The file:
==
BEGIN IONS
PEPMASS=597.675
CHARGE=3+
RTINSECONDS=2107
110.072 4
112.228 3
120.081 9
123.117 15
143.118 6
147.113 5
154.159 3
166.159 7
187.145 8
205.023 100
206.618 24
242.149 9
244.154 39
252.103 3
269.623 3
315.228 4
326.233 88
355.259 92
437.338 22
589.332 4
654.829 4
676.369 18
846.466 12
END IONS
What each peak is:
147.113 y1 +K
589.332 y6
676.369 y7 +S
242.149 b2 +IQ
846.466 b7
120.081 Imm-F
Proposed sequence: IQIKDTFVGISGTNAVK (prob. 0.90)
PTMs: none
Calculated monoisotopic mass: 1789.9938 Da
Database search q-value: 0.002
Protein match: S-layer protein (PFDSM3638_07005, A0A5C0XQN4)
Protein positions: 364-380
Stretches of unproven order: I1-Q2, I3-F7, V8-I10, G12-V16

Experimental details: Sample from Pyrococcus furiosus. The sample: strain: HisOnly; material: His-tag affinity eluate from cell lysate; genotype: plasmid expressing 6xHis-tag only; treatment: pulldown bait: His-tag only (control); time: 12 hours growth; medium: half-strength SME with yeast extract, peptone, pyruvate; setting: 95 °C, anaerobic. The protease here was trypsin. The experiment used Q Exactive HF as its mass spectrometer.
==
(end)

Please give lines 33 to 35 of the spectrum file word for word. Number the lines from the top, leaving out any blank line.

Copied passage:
242.149 b2 +IQ
846.466 b7
120.081 Imm-F